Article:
Sadly I went one day to take him to therapy and found him disoriented, meds laid out in little piles everywhere, including a slightly fuzzy pile that had obviously been in his mouth and spit out. And he'd taken off his patches and all the extras were gone. Hospice speculated that he'd sucked the meds out of them for a quicker hit. His OCD was out of control and I told him I was doing my best to stay with him but I really needed him to calm down and stop asking, over and over, why Hospice, or I, did not want him to have pain relief. Because, indeed, that was our main goal in helping him: to keep him comfortable.

I suggested we leave early for his appointment, go by my bank, get money and go pay my house cleaner, then stop at the beach until it was time for his appointment. I just wanted to help him focus on anything other than the sensation that his pain was a constant ten and nothing was helping. Hospice told me over the phone that more patches would be delivered but not to leave them in the apartment and that they might have to let him go off their program as he was not cooperating and was the most difficult patient they'd ever dealt with to date.

He agreed to my suggested outing before the appointment and I gathered my purse and a few things and was standing waiting for him to come with me. He paced from the bathroom to the bedroom three times and when I asked if he was ready, he said: "Just a minute. I have to change my pants before we go." He walked from the bathroom to the bedroom and closed the door and then I heard a gunshot. I was on the phone talking to his friend Mark at that moment and I screamed and ran from the apartment. I thought if he had not succeeded he might be staggering out of the bedroom shooting. And if he had succeeded I was not going in there to see it.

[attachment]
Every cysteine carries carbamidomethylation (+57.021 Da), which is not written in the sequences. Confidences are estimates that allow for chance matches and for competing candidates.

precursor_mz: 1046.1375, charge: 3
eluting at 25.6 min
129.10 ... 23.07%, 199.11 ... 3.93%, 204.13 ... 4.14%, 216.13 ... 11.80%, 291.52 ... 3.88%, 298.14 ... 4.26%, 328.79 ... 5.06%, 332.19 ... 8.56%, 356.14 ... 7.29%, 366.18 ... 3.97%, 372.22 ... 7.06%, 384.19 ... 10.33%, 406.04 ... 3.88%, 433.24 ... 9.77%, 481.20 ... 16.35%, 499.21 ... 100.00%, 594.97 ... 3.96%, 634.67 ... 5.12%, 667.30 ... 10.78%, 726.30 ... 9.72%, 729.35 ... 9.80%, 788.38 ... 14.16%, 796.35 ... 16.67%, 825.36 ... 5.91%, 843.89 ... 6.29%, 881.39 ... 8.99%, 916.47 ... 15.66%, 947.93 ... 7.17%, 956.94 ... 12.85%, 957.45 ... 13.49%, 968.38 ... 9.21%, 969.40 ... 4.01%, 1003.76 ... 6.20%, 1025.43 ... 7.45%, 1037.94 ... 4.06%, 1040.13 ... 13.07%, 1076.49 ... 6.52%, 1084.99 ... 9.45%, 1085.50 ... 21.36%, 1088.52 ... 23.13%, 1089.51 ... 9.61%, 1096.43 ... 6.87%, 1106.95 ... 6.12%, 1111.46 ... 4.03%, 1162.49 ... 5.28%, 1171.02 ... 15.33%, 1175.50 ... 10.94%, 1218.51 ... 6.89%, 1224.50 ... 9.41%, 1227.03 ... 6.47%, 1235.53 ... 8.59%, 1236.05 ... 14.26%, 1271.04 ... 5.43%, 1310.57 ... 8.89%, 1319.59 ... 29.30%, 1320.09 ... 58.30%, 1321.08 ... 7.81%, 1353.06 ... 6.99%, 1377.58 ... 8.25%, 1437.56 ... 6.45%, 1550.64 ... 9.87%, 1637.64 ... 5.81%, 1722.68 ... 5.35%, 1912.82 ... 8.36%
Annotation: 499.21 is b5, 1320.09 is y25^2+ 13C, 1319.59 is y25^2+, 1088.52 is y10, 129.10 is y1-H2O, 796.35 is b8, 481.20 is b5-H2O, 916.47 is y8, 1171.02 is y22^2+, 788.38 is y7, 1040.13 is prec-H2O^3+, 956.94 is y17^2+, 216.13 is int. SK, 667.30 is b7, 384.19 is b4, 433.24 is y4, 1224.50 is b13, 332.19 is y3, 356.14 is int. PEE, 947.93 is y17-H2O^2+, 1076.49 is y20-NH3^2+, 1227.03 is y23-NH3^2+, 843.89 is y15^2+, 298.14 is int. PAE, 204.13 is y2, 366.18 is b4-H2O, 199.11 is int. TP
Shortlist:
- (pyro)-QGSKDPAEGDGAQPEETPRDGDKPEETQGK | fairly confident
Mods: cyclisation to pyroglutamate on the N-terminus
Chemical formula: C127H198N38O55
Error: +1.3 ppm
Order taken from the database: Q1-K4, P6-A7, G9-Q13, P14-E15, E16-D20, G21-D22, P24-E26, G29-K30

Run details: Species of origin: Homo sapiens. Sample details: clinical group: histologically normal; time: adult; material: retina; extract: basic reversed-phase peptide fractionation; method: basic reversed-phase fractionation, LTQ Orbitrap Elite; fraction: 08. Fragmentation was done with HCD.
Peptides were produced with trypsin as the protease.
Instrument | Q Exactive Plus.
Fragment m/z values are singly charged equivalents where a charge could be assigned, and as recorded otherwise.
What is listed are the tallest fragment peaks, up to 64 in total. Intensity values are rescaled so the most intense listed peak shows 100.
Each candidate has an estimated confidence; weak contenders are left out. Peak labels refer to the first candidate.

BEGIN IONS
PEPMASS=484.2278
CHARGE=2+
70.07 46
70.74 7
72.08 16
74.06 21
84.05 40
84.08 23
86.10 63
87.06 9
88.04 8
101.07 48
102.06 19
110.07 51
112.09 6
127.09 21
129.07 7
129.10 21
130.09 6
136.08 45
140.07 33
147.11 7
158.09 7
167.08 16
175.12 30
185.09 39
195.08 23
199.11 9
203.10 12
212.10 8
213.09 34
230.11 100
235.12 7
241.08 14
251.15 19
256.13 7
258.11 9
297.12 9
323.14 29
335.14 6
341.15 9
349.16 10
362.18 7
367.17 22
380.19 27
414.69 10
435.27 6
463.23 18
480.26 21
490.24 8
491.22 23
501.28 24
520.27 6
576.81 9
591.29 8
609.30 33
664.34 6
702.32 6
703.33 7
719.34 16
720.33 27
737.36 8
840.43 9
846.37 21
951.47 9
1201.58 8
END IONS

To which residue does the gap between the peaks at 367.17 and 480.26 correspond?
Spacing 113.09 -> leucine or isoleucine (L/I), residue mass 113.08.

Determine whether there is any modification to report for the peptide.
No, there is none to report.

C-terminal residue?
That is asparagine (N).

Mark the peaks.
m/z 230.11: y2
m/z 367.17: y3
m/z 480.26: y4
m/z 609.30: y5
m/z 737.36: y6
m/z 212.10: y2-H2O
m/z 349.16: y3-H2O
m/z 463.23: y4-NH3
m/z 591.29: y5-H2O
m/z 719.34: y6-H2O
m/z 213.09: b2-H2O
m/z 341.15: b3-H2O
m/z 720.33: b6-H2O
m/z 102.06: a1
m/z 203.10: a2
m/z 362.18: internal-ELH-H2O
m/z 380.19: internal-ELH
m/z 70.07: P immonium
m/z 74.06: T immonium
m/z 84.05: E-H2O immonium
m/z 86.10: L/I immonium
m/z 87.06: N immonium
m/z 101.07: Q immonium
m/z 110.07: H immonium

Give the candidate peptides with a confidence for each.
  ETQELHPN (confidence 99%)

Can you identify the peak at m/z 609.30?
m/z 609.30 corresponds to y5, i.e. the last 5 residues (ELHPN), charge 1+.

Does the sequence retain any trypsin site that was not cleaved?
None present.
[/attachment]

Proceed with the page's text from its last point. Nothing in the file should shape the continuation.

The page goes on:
I ran from his place to another in the complex, as far away as possible, and asked for help. That neighbor walked me to another neighbor, who took me in and called 911. Officers came, asked me if he had a gun and I told them I was pretty sure it was a gun. I said " sounded like a firecracker but it wasn't a firecracker." I remember the officer in charge was looking directly into my eyes and I recognized him and the others around him were like a blurry blue cloud. They efficiently and bravely went up to his place, warned the closest neighbor to stay down and burst through his door and found him, dead. Another officer was interviewing me. I was, I'm sure, in shock. I had not known that he had a gun. I was surrounded by loving, caring, supportive people and it has still been a tough year absorbing this event and healing from the fear. At first on my daily walks I feared strangers I saw, sure that they had guns concealed in their jackets or coats. I don't have that reaction now.